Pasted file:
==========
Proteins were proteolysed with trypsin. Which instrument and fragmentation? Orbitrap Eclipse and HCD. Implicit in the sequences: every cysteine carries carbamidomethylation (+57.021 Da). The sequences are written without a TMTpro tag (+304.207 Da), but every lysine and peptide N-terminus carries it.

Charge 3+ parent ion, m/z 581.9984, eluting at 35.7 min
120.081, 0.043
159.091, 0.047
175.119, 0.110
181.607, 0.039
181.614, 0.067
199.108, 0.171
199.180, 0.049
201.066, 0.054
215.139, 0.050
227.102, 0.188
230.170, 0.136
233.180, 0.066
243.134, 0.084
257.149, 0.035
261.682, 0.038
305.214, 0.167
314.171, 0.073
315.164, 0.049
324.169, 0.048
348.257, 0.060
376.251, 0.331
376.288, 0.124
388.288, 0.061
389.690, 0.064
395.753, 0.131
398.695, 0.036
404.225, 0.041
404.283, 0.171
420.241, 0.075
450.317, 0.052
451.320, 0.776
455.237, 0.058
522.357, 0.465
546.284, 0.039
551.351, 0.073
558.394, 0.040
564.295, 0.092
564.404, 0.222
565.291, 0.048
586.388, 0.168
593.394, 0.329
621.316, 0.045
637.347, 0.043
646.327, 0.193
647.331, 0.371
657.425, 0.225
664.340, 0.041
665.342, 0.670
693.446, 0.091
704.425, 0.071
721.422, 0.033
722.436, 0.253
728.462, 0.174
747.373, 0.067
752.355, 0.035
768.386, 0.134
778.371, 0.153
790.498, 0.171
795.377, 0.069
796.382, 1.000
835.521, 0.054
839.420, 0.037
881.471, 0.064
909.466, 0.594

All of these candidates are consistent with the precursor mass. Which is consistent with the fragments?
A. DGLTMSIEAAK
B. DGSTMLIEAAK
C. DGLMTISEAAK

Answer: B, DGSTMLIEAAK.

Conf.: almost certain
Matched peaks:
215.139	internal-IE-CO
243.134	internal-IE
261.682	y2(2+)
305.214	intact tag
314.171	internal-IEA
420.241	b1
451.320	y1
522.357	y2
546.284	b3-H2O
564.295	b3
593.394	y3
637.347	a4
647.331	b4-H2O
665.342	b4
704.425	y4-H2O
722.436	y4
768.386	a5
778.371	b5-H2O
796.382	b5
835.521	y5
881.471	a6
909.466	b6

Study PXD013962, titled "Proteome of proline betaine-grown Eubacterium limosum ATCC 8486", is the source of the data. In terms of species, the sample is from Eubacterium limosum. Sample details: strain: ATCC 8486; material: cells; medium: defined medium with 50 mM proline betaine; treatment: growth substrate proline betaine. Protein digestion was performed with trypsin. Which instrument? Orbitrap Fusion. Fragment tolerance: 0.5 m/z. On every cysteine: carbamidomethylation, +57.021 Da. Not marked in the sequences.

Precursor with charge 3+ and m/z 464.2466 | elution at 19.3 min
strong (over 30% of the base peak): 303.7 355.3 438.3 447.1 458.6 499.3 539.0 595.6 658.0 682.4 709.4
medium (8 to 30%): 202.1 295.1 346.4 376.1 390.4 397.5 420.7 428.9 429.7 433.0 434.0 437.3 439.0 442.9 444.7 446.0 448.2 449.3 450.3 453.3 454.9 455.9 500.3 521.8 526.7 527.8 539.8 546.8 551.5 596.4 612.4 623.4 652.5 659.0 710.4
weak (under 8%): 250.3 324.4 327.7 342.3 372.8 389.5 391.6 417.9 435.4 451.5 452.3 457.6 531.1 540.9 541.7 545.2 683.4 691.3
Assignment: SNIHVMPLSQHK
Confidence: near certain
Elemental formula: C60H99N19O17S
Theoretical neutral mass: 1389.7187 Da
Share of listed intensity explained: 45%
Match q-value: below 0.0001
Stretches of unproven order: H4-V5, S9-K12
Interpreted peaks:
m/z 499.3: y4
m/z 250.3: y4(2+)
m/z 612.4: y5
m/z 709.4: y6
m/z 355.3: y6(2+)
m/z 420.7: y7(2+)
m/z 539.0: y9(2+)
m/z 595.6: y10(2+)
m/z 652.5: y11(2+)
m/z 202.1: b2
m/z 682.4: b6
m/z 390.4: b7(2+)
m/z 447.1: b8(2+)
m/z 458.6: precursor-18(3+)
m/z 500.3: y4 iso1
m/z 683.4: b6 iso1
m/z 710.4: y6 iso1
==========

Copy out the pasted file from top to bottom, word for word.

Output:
Proteins were proteolysed with trypsin. Which instrument and fragmentation? Orbitrap Eclipse and HCD. Implicit in the sequences: every cysteine carries carbamidomethylation (+57.021 Da). The sequences are written without a TMTpro tag (+304.207 Da), but every lysine and peptide N-terminus carries it.

Charge 3+ parent ion, m/z 581.9984, eluting at 35.7 min
120.081, 0.043
159.091, 0.047
175.119, 0.110
181.607, 0.039
181.614, 0.067
199.108, 0.171
199.180, 0.049
201.066, 0.054
215.139, 0.050
227.102, 0.188
230.170, 0.136
233.180, 0.066
243.134, 0.084
257.149, 0.035
261.682, 0.038
305.214, 0.167
314.171, 0.073
315.164, 0.049
324.169, 0.048
348.257, 0.060
376.251, 0.331
376.288, 0.124
388.288, 0.061
389.690, 0.064
395.753, 0.131
398.695, 0.036
404.225, 0.041
404.283, 0.171
420.241, 0.075
450.317, 0.052
451.320, 0.776
455.237, 0.058
522.357, 0.465
546.284, 0.039
551.351, 0.073
558.394, 0.040
564.295, 0.092
564.404, 0.222
565.291, 0.048
586.388, 0.168
593.394, 0.329
621.316, 0.045
637.347, 0.043
646.327, 0.193
647.331, 0.371
657.425, 0.225
664.340, 0.041
665.342, 0.670
693.446, 0.091
704.425, 0.071
721.422, 0.033
722.436, 0.253
728.462, 0.174
747.373, 0.067
752.355, 0.035
768.386, 0.134
778.371, 0.153
790.498, 0.171
795.377, 0.069
796.382, 1.000
835.521, 0.054
839.420, 0.037
881.471, 0.064
909.466, 0.594

All of these candidates are consistent with the precursor mass. Which is consistent with the fragments?
A. DGLTMSIEAAK
B. DGSTMLIEAAK
C. DGLMTISEAAK

Answer: B, DGSTMLIEAAK.

Conf.: almost certain
Matched peaks:
215.139	internal-IE-CO
243.134	internal-IE
261.682	y2(2+)
305.214	intact tag
314.171	internal-IEA
420.241	b1
451.320	y1
522.357	y2
546.284	b3-H2O
564.295	b3
593.394	y3
637.347	a4
647.331	b4-H2O
665.342	b4
704.425	y4-H2O
722.436	y4
768.386	a5
778.371	b5-H2O
796.382	b5
835.521	y5
881.471	a6
909.466	b6

Study PXD013962, titled "Proteome of proline betaine-grown Eubacterium limosum ATCC 8486", is the source of the data. In terms of species, the sample is from Eubacterium limosum. Sample details: strain: ATCC 8486; material: cells; medium: defined medium with 50 mM proline betaine; treatment: growth substrate proline betaine. Protein digestion was performed with trypsin. Which instrument? Orbitrap Fusion. Fragment tolerance: 0.5 m/z. On every cysteine: carbamidomethylation, +57.021 Da. Not marked in the sequences.

Precursor with charge 3+ and m/z 464.2466 | elution at 19.3 min
strong (over 30% of the base peak): 303.7 355.3 438.3 447.1 458.6 499.3 539.0 595.6 658.0 682.4 709.4
medium (8 to 30%): 202.1 295.1 346.4 376.1 390.4 397.5 420.7 428.9 429.7 433.0 434.0 437.3 439.0 442.9 444.7 446.0 448.2 449.3 450.3 453.3 454.9 455.9 500.3 521.8 526.7 527.8 539.8 546.8 551.5 596.4 612.4 623.4 652.5 659.0 710.4
weak (under 8%): 250.3 324.4 327.7 342.3 372.8 389.5 391.6 417.9 435.4 451.5 452.3 457.6 531.1 540.9 541.7 545.2 683.4 691.3
Assignment: SNIHVMPLSQHK
Confidence: near certain
Elemental formula: C60H99N19O17S
Theoretical neutral mass: 1389.7187 Da
Share of listed intensity explained: 45%
Match q-value: below 0.0001
Stretches of unproven order: H4-V5, S9-K12
Interpreted peaks:
m/z 499.3: y4
m/z 250.3: y4(2+)
m/z 612.4: y5
m/z 709.4: y6
m/z 355.3: y6(2+)
m/z 420.7: y7(2+)
m/z 539.0: y9(2+)
m/z 595.6: y10(2+)
m/z 652.5: y11(2+)
m/z 202.1: b2
m/z 682.4: b6
m/z 390.4: b7(2+)
m/z 447.1: b8(2+)
m/z 458.6: precursor-18(3+)
m/z 500.3: y4 iso1
m/z 683.4: b6 iso1
m/z 710.4: y6 iso1